15 May 2001
GLOSSARY OF SPECIAL TERMS
The most common terms related to asphalt concrete pavements are not defined here since they may
be found in many references, primarily in ASTM D8. Certain terms whose definitions have not been
universally accepted or that have limited usage are defined for this manual as follows:
a. Coarse aggregate. The aggregate retained on the Number (No.) 4 sieve, as described in
American Society for Testing and Materials (ASTM) E11.
b. Fine aggregate. The aggregate passing the 4.75 millimeter (No. 4) sieve and retained on the
75 Fm (No. 200) sieve, often referred to as sand. Natural sand (fine aggregate) is that material which is
found naturally and not manufactured by crushing.
c. Mineral filler. Mineral aggregate particles passing a 75 Fm (No. 200) sieve or commercially
available materials such as lime or cement.
d. Asphalt base course. One or more courses of asphalt mixture placed on a subbase or subgrade
to serve as a base course. This mixture is sometimes called a black base. An asphalt base course is
covered with an intermediate course and surface course.
e. Intermediate course. That portion of a pavement placed on the base course to serve as a
leveling or transition layer between the base and surface courses. Intermediate courses are sometimes
f. Surface course. The top course of an asphalt concrete pavement. The surface course is referred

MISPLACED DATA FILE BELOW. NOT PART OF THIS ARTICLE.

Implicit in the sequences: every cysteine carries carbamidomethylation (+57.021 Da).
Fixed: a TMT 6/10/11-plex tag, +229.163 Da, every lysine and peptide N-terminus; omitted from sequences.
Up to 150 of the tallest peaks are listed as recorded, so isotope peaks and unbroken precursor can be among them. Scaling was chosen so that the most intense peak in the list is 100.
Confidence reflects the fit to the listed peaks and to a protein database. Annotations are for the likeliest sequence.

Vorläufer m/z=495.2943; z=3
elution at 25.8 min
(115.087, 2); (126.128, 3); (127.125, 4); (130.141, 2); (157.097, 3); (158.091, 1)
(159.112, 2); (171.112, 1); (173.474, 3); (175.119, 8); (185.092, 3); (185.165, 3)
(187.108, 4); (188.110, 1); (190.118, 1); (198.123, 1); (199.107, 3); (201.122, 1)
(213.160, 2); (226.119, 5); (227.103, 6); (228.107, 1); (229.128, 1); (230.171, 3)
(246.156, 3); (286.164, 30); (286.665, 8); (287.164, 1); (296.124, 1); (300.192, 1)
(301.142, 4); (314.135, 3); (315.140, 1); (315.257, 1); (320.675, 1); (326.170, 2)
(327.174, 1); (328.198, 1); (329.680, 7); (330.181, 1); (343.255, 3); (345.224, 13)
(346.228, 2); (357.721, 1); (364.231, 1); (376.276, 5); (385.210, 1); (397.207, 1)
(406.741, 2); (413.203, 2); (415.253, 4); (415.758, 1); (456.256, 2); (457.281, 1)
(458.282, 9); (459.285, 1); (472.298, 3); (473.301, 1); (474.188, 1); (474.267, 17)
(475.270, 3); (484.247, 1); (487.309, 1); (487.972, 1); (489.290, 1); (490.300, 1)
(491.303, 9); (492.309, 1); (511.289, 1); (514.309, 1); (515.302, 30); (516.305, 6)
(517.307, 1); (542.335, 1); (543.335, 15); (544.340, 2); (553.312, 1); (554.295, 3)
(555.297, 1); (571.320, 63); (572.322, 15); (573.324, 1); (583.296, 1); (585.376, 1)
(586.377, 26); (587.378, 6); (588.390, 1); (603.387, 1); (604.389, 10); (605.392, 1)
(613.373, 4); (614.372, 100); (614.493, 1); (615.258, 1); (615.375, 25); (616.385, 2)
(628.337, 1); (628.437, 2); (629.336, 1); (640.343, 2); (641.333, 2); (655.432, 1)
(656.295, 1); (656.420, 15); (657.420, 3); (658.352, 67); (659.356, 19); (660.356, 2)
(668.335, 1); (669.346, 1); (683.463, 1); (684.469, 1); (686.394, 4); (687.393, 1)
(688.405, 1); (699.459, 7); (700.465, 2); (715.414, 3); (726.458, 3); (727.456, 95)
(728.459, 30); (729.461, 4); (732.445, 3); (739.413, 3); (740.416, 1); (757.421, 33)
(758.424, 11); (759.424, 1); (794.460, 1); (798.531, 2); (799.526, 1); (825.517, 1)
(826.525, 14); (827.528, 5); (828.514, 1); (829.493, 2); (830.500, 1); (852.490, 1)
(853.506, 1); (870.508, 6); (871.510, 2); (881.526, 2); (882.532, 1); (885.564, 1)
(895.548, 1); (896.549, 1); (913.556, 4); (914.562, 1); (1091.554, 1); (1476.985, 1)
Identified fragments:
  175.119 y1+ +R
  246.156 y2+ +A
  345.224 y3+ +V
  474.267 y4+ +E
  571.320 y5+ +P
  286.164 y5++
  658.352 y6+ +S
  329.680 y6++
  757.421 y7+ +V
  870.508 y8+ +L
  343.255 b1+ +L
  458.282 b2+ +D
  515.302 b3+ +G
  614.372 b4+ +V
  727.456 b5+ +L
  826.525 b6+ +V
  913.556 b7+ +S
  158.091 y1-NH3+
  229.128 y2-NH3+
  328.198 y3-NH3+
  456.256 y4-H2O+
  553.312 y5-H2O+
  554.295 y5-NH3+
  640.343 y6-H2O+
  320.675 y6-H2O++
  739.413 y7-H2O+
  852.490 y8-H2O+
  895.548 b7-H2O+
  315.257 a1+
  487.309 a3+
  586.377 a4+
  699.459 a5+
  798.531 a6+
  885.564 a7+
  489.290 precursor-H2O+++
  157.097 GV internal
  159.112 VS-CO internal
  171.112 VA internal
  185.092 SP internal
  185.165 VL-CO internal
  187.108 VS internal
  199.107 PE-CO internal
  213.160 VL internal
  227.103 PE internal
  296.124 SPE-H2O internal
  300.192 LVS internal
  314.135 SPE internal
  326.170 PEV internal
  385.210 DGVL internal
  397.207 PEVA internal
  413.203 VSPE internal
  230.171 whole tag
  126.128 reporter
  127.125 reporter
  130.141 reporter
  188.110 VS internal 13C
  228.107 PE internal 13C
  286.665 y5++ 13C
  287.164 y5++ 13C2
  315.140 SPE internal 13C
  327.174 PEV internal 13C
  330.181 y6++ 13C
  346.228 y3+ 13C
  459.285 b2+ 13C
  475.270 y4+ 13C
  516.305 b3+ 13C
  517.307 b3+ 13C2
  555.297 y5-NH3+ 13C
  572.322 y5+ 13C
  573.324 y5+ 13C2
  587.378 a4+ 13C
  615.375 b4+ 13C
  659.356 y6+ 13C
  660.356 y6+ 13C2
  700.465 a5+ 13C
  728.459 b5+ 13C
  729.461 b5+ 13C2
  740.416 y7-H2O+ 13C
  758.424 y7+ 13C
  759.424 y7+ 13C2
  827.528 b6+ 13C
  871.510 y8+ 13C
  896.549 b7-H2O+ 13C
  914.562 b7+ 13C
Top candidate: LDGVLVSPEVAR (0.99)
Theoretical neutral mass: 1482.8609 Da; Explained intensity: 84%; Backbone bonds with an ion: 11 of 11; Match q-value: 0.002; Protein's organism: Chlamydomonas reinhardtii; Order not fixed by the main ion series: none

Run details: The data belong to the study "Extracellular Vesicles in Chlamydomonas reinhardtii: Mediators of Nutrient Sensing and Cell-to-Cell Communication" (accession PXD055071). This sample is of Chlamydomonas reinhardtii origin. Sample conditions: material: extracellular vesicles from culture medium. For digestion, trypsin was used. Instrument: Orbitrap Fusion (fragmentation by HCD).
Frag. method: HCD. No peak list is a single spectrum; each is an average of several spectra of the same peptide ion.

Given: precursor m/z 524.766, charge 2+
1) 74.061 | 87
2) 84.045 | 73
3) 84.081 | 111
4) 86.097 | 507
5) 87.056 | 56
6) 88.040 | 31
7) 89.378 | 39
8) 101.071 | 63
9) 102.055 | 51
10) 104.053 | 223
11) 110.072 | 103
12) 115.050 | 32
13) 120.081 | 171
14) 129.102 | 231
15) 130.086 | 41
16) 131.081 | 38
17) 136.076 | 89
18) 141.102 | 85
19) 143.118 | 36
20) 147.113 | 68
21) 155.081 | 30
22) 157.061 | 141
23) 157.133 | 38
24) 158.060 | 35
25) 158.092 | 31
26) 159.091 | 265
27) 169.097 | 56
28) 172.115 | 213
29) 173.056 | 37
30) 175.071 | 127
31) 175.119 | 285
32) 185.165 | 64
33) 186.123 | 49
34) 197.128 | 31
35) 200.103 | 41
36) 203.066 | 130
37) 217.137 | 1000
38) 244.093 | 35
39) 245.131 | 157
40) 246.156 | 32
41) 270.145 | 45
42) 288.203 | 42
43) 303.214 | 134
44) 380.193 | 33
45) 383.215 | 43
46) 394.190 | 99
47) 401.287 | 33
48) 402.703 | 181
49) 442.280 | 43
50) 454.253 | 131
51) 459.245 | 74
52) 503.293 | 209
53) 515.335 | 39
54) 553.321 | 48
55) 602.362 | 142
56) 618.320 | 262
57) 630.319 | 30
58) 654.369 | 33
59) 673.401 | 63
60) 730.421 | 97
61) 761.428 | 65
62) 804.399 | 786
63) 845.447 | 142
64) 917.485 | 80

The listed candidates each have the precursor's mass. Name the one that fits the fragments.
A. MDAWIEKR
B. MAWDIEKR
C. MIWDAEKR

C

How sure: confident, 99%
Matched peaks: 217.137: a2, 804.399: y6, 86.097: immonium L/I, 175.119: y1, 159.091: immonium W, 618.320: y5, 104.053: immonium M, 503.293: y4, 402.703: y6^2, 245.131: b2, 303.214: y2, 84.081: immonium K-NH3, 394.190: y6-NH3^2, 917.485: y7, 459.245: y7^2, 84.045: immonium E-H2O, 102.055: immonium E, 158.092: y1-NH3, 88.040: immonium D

to as wearing course by many pavement engineers.
g. Optimum asphalt content. The asphalt content of a paving mixture, determined by the Marshall
or gyratory methods of design, that satisfies the applicable Department of Army and Air Force pavement
mix design criteria.
h. Marshall stability value. The maximum load in Newtons (pounds) that can be applied to a
specimen of asphalt concrete paving mixture when tested in the Marshall apparatus.
i. Flow. The deformation, measured in 25 hundredths of a millimeter (hundredths of an inch), that
occurs in a compacted specimen of a paving mixture at the point where maximum load begins to
decrease when subjected to the Marshall stability test.
j. The components of a compacted bituminous mixture are shown below. A given volume of
compacted bituminous concrete consists of air, bitumen, and aggregate.
k. Void calculations of compacted asphalt mixture.
(1) Percent voids total mix (VTM). The percentage of the compacted asphalt concrete mixture
not occupied by the aggregate or asphalt cement.